Oh, exactly. Right. Yeah. Well, first of all, bless you, you know, for you know, having your heart be so open to these men and women who you're absolutely right, serve their country. And now here they are living on the streets, and begging for some of them. And it's it's heartbreaking. And by the way, I live in Oakland. So I see homeless vets almost all the time. And yes, there are more in San Francisco. But there's plenty of Oakland too. So one of the things that my film makes clear, and by the way, it's five films, it's actually a five film series called veterans journey home. Yep, is that veterans are stuck in the middle of a rite of passage. And the military does not give them what it is that they need in order to successfully transition back into civilian life. Because what they need is a psychic and emotional homecoming. They need that final stage three of the archetype of initiation, which I'll just say, is usually the first stage of separation, which they go through when their heads are shaved, and they're inducted into the military and taught how to act and think as a unit and for their brothers and sisters and not for themselves. Right. That's a beautiful lesson in many ways, right? And we all need that lesson. The second thing is ordeal is service. They go overseas, and you know, they see death. They see death, you know, either up close and personal or at arm's removed, bu they also experience all kind of sense of betrayal and loss And this is dramatic too. And i could come in the form of the unintentionally kill women an children. Or it could come i the form of their buddy dies i their arms, and they fee responsible for not preventin their death could come in million different forms, bu they carry this psychic an emotional burden. Yeah, fro what they've done. And then wha happens, they go home, th military says thank you for you service. Good luck, soldier. An that's it. Nobody teaches the how to let go of the psychic an emotional burdens. So the fil series highlights the ways tha we as community can com together to support veterans, t hold them through thi transition back home, so tha they can and what has t symbolically happen is that w as civilians, need to take th burden off of their shoulders whatever they're carrying, an put it on us on the collection And together, we hold tha burden, so that they don't hav to suffer it alone. And so tha they're not driven b nightmares, and driven int alcoholism and drug abuse an homelessness, etc. Trying t fight off those demons. No, w invite the demons out. And w say we'll hold them with you Oh, that's what the films ar about. Fantastic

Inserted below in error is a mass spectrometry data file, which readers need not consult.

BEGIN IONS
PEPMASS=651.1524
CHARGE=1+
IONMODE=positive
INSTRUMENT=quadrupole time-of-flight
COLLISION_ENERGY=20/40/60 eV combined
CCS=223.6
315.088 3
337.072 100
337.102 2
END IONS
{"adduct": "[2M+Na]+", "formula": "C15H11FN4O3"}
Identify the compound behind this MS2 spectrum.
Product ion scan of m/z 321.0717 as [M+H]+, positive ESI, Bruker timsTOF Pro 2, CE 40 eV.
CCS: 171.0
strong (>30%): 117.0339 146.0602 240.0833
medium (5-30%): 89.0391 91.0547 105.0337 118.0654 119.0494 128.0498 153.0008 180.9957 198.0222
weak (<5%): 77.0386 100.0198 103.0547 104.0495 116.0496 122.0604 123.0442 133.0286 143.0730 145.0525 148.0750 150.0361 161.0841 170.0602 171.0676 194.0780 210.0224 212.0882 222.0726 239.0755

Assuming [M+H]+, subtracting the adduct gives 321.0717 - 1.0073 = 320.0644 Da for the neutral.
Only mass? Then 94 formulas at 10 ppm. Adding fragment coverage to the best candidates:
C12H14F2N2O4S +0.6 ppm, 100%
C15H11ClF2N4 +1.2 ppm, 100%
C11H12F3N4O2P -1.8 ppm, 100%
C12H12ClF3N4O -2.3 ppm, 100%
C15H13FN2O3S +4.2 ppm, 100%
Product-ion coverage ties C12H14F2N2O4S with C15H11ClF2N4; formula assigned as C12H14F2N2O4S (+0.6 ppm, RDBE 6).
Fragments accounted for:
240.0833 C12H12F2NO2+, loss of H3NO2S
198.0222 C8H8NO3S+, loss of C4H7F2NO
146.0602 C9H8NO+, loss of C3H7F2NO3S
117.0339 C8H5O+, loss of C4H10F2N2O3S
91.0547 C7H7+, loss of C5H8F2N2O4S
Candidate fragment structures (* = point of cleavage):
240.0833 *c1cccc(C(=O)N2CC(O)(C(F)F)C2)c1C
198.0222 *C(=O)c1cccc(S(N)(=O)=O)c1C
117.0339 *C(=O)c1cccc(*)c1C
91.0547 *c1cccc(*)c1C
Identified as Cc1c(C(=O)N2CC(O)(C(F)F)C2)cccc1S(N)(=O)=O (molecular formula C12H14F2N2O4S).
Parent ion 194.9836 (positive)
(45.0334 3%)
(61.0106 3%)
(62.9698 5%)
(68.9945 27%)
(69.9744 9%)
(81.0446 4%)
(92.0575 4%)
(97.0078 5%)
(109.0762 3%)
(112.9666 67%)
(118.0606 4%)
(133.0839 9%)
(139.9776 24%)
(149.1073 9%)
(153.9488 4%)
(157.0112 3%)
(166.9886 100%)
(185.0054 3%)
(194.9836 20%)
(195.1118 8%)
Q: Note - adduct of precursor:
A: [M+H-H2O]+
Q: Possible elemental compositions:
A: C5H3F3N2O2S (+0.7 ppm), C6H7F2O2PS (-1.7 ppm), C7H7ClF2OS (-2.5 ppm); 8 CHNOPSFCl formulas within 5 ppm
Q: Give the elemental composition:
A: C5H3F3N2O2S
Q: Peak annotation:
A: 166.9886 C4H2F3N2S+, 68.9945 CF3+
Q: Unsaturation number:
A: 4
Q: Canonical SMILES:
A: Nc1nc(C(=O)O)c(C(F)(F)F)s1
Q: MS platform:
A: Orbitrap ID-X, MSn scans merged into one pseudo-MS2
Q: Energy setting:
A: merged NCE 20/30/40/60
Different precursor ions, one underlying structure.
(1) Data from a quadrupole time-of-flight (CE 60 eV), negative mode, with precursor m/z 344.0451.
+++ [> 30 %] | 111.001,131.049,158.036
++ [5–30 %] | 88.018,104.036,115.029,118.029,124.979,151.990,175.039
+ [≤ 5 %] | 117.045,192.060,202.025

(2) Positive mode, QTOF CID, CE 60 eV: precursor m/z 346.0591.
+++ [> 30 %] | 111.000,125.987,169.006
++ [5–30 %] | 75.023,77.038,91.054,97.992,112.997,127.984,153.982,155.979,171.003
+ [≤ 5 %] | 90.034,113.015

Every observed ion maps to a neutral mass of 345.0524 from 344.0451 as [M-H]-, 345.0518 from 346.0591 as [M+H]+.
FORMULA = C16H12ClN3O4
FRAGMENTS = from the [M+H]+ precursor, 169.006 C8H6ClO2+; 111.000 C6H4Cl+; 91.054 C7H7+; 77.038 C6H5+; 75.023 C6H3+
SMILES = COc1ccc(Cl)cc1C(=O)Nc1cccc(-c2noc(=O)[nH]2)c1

Jeremy Melder:

And you're trying to get them released. Is that right? You're looking for someone to

Frederick Marx:

Well, we're finishing the last two right now. But the first three have been out for about a year now. And we've entered them. We've won screenings in about 23 festivals, and one two Best Documentary awards. So we're slowly getting them out. But obviously with COVID, it's not easy. But yeah, we're getting distribution. And in fact, if any of your listeners know ways to bring these films to Australia, please reach out to us

Jeremy Melder:

now coming to role of leaders. In your book, you say that today's world is in dire circumstances, much of the exploitation, environmental destruction, racism, sexism, and warfare are a function of an uninitiated, men, suspended in positions of leadership. And it's funny, I was having a conversation about this with another friend of mine that said that our world is run by men, but they're really children or teenagers. What are your thoughts?

Frederick Marx:

I couldn't agree more. Yeah, there are teacher teenagers and adult clothing. Yeah. And, you know, one of the quotes that I have in the book is from Robert Bly, who considered one of the foundational members of the so called men's movement, which started in the early 80s. In the United States. And Robert says, you know, in Africa, It's unthinkable that somebody could become president of the country without first being initiated. And, you know, it just rings so true. Because if you're not initiated, you're not going to know the value of human life. You're not going to know it. And unless you know, the value of human life, you're going to make really bad decisions about sending men and women off. Yeah, to fight wars that maybe shouldn't be fought at all.

Jeremy Melder:

Yeah, I mean, we could talk about leaders in quite a few countries. you've had a few challenges yourself.

Frederick Marx:

I was gonna say we've got the most dysfunctional one on wall right. Yeah. So and, it's interesting, too, that in the book I also talk about Robert said Robert Bly, again, men act out in dysfunctional ways because they unconsciously seek their Father's blessing. And look at Donald Trump. So lately, yeah. Here's a man who was probably shamed and humiliated from the time he was born by his own father. And all he's trying to do is in effect live up to daddy's good graces and get that blessing. And George Bush I think was hardly any different.

Jeremy Melder:

Yeah. Now I agree with that. It's, it's, it's it's blaringly obvious, but it's it's a shame that we've got Well, there's two weeks to go. Isn't there?

Frederick Marx:

We are counting down every minute,

Jeremy Melder:

yes, there's been so many lives lost through this COVID-19. And people have really had a hard, hard year or it's still going on in the United States. And you know, that's also a part of, I would say, the leadership that could have hopefully curtailed this in somewhat and what I'm feeling blessed that I live in Australia, and there's, you know, as not not as much of an impact as you got you in America have experience. But I do, you know, pour my heart out to Americans that are doing it tough, as I'm sure there are people doing it tough all over the world right now. But Frederick, I really want to thank you for being on Beaming Green.